The fight over where to send the water from Lake Okeechobee, in hopes of preventing another algae crisis like we saw in 2016, took an interesting turn on Thursday with an important development and a possible new option.
Instead of battling over sending the water south, east or west, state water authorities proposed sending the excess water from Lake Okeechobee underground.
The plan, which also outlined a combination of water storage technologies, was unveiled for the first time at the Water Resources Advisory Commission meeting on Thursday morning. Some at the meeting said it was a "no brainer" to stop the algae crisis and protect the state's estuary system.
The South Florida Water Management District and the Army Corps of Engineers came up with several strategies, including a project for deep well injections. The project would involve disposing Lake Okeechobee overflow into a large cavern 3,000 feet underground. The results were generated by the collaborative work of state and federal scientists and engineers during the ongoing Lake Okeechobee Watershed Planning Project.
"Quantities of about 15,000 million gallons of water per day, very high capacity," said Bob Verrastro, a lead hydrogeologist for SFWMD.
Verrastro has been working with the Army Corps of Engineers on this idea for about a year. He said the results and data shows the plan can achieve the storage capacity goals north of Lake Okeechobee recommended by the 2015 University of Florida Water Institute Study.
"We certainly haven't decided on how many or where they were going to go, it's a tool in the toolbox that we have available," he said.
The water district also would plan to use the wells in conjunction with the various types of reservoirs and storage technologies that are already being built and designed out at Lake Okeechobee. One of those technologies, called Aquifier Storage and Recovery wells or ASR, is being tested out at the lake. It's a similar type of storage used by city water systems like West Palm Beach, but at Lake Okeechobee, engineers would increase the numbers of ASRs to between 80 and 100 to meet storage requirements.
Verrastro said when it comes to the deep well injections, the impact of the low-level "fracking" here would be different than in other parts of the country.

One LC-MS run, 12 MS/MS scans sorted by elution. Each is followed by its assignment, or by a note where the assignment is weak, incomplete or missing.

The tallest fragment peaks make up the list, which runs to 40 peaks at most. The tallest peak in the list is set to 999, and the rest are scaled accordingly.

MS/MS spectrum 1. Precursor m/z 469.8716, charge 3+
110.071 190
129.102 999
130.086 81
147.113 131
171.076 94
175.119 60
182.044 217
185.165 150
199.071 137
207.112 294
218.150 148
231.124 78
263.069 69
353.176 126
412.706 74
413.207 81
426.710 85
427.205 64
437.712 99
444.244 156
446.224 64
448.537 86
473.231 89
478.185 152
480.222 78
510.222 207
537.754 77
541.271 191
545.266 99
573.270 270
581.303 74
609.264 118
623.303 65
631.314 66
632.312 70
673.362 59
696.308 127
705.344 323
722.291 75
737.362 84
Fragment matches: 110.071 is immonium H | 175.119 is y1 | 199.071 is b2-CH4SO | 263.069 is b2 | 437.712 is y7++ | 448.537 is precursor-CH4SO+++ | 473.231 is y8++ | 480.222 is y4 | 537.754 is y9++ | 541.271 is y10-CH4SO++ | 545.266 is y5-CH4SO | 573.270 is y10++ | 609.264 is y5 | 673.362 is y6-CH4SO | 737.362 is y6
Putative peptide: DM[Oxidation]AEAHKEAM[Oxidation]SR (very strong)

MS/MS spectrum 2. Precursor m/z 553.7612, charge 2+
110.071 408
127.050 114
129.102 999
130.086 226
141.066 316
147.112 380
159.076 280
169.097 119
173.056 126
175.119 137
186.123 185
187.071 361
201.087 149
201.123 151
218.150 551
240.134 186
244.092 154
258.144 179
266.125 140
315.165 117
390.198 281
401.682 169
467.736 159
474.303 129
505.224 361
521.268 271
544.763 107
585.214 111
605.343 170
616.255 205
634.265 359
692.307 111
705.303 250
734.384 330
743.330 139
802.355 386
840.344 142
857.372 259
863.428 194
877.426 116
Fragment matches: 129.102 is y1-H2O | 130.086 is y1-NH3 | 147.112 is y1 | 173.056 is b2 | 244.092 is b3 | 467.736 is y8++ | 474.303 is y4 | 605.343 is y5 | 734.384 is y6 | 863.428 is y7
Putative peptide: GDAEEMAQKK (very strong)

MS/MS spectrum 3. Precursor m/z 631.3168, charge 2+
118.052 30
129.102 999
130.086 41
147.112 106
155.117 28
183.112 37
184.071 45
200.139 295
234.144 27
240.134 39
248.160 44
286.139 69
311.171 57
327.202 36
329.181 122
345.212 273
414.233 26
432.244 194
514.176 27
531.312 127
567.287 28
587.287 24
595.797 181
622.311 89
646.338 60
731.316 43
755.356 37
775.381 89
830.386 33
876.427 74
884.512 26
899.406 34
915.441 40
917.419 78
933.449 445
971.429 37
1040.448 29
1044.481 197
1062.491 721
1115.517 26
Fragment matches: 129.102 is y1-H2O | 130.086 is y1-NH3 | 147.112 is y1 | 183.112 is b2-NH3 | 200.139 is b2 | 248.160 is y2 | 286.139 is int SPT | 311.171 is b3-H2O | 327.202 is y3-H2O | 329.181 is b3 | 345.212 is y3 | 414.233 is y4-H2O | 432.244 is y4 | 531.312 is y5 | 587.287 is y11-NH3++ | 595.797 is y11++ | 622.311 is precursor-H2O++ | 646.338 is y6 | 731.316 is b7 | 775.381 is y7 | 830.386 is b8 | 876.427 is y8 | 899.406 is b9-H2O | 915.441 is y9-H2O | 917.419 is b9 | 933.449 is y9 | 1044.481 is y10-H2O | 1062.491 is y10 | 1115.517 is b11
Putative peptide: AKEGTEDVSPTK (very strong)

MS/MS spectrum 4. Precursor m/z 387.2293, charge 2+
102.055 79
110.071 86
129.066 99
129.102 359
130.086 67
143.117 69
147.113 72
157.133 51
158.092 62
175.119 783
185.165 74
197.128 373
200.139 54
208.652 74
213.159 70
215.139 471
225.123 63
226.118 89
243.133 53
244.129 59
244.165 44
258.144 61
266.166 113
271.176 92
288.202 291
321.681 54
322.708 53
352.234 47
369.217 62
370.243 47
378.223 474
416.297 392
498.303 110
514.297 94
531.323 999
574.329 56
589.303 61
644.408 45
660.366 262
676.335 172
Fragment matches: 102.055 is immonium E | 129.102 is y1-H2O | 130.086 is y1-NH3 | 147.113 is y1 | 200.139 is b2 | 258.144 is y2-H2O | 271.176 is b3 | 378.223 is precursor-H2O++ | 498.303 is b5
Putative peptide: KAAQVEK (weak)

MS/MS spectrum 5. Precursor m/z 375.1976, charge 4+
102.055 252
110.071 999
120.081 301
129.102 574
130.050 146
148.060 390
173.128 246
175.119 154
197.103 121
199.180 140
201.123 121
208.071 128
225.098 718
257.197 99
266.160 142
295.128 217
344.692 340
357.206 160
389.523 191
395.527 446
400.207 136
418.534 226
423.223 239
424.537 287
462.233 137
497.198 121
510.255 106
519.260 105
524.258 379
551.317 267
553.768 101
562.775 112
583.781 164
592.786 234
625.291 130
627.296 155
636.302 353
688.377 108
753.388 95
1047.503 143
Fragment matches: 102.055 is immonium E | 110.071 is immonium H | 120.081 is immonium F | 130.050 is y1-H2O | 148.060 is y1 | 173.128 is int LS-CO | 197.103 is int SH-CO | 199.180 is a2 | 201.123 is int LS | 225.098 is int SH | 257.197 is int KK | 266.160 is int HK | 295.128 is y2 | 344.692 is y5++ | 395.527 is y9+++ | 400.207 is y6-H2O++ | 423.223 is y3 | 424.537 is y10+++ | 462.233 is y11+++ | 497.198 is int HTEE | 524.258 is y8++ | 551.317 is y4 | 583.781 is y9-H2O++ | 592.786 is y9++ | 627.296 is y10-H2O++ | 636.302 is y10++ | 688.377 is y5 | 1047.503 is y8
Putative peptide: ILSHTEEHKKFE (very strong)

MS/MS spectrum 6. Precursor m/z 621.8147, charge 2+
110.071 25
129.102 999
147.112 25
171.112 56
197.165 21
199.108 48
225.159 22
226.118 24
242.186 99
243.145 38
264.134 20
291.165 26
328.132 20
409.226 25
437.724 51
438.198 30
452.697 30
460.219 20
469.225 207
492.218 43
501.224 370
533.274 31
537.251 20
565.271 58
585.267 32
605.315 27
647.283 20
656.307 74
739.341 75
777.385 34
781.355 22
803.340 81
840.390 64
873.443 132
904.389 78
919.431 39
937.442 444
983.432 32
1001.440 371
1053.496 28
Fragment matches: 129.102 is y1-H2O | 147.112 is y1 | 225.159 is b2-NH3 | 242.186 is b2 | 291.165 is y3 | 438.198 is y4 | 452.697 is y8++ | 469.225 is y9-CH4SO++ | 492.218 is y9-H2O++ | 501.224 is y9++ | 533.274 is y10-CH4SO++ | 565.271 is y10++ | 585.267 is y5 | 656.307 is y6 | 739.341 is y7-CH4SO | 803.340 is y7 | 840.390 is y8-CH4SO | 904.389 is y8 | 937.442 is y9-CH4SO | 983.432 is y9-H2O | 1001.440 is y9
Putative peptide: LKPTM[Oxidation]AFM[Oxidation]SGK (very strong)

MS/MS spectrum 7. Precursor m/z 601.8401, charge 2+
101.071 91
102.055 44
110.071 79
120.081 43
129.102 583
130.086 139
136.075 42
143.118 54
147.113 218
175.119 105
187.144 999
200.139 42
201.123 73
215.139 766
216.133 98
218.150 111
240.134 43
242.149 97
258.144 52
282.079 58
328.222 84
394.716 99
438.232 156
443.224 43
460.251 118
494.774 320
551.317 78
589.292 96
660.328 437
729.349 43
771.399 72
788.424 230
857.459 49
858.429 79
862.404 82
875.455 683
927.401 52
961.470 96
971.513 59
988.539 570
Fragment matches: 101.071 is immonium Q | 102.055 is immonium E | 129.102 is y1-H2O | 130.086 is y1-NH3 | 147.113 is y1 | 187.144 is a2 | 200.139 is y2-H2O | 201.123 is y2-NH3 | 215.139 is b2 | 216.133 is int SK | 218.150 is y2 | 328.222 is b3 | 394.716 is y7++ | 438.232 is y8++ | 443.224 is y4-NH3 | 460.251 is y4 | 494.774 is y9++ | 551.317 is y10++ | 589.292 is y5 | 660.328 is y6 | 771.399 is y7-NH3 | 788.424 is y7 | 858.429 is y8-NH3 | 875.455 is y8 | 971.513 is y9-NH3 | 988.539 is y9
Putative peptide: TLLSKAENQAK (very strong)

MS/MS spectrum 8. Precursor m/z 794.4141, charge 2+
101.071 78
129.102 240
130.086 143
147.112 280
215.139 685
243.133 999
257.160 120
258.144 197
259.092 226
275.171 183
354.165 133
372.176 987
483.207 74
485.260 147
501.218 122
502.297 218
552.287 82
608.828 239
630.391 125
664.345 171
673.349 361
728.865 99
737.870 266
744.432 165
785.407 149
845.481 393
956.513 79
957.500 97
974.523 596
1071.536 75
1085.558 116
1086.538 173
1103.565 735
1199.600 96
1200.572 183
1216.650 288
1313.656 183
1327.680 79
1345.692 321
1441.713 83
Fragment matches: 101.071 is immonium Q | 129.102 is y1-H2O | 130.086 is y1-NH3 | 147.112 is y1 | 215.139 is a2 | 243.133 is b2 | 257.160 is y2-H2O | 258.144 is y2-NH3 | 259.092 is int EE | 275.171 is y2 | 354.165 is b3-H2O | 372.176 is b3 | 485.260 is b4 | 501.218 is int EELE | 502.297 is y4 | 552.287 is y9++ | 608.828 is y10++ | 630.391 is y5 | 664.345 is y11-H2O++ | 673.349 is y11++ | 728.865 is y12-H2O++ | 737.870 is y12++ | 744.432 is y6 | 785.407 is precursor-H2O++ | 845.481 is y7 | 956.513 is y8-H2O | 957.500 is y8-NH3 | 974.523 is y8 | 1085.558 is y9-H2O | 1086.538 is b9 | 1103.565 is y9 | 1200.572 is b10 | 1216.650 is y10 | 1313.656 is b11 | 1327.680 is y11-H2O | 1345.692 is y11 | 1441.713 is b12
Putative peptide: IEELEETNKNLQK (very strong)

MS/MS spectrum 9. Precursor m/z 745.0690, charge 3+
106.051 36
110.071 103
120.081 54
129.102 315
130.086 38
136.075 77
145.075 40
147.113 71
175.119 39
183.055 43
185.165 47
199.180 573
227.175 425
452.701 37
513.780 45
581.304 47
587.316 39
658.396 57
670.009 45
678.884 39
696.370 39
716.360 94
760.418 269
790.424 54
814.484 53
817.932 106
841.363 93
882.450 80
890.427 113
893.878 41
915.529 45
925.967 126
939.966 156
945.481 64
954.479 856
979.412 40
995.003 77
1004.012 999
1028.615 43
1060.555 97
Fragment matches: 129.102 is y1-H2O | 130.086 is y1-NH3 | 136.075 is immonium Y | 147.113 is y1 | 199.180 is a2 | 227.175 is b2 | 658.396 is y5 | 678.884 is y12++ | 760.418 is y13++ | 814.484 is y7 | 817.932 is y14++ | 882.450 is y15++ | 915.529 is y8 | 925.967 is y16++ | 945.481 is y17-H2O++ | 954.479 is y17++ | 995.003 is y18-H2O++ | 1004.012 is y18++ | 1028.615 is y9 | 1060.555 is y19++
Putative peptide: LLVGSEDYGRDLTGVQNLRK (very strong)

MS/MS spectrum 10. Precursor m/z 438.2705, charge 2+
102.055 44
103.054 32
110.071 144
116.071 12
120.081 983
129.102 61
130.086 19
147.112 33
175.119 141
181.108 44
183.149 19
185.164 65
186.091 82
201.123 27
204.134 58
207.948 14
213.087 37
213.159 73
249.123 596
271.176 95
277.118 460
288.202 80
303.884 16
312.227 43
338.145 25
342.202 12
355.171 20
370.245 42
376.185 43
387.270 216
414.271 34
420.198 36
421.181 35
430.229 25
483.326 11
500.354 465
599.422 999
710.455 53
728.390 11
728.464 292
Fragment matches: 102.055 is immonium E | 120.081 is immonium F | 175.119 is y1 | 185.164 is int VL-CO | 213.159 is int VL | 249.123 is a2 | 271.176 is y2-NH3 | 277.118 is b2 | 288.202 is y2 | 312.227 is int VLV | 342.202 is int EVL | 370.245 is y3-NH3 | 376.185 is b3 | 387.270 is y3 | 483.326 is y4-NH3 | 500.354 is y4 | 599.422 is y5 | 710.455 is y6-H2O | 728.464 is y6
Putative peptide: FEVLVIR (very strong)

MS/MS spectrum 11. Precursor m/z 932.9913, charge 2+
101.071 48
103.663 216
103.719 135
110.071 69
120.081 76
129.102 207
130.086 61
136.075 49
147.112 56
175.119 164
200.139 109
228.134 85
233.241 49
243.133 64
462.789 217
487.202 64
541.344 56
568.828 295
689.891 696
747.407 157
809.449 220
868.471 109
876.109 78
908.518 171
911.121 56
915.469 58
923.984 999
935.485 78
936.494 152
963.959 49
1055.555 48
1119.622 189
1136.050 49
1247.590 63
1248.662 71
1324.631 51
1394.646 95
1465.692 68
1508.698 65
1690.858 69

"In the mid-continent area, those wells are injecting many many hundreds of pounds per square inch, where as the models that we have been able to perform right now show that we would be able to inject the water at pressures of less than 100 pounds per square inch -- which is not nearly enough to cause a fracture," he said, adding that Florida's drinking water would not be threatened. "These injection wells are going to be operated at very very low pressures that would not fracture the aquifer."
The team came up with 150 sites near surrounding estuaries, but at a cost of $3 million to $5 million per well, they could build less if they focus the sites to Lake Okeechobee.
"We can actually use the wells to control the level of the lakes itself and when we looked at those wells it would be a relatively small number of wells -- between 30 and 60 -- that could lower the level of the lake between a half a foot or foot a year," said Verrastro.
After the idea was revealed in Thursday's meeting, people sounded off with mixed reviews.
"What can we do that will take the emergency out of the lake?" asked Ed Fielding, district 2 commissioner for Martin County, one of the areas hit the hardest by the blue green algae.
"The benefits are tempting, significantly reducing as she wary discharges it sounds really good, is it worth the risk of facing unknown impacts down the line? And I think that's what it comes down to," said another woman.
Mark Perry with the Oceanographic Society thinks the deep well injections won't be enough.
"As much as we store north of the lake we also need to have that south of the lake storage. And we are doing our part on the east coast and west coast in those watersheds to have a storage as well," he said.
Nyla Pipes, director of One Florida Foundation, which focus on water issues, said she's impressed with the planning process.
"They are working to get things done as quickly as they can which is remarkable considering the army corps and all of the different agencies involved," she said. "I think that it's important that we look at all the tools in the toolbox and I think that today's meeting demonstrated that they are doing that."
Pipes added, "I know that a lot of people have concerns about deep well injections but here's my thing, we are already polluting the ocean. This could be a solution in the interim until we get some of the other projects and things that will help online."
Verrastro said there is also already similar technology in use across Florida. There are 180 deep injection wells used to dispose wastewater at utility plants, but this type of purpose would be a first.
"This would be sort of an environmental restoration use of deep injection wells which I don't believe has been done at least in Florida, if not the country," he said.
This idea is all still in the early planning stages and is still at least two years away from any type of approvals.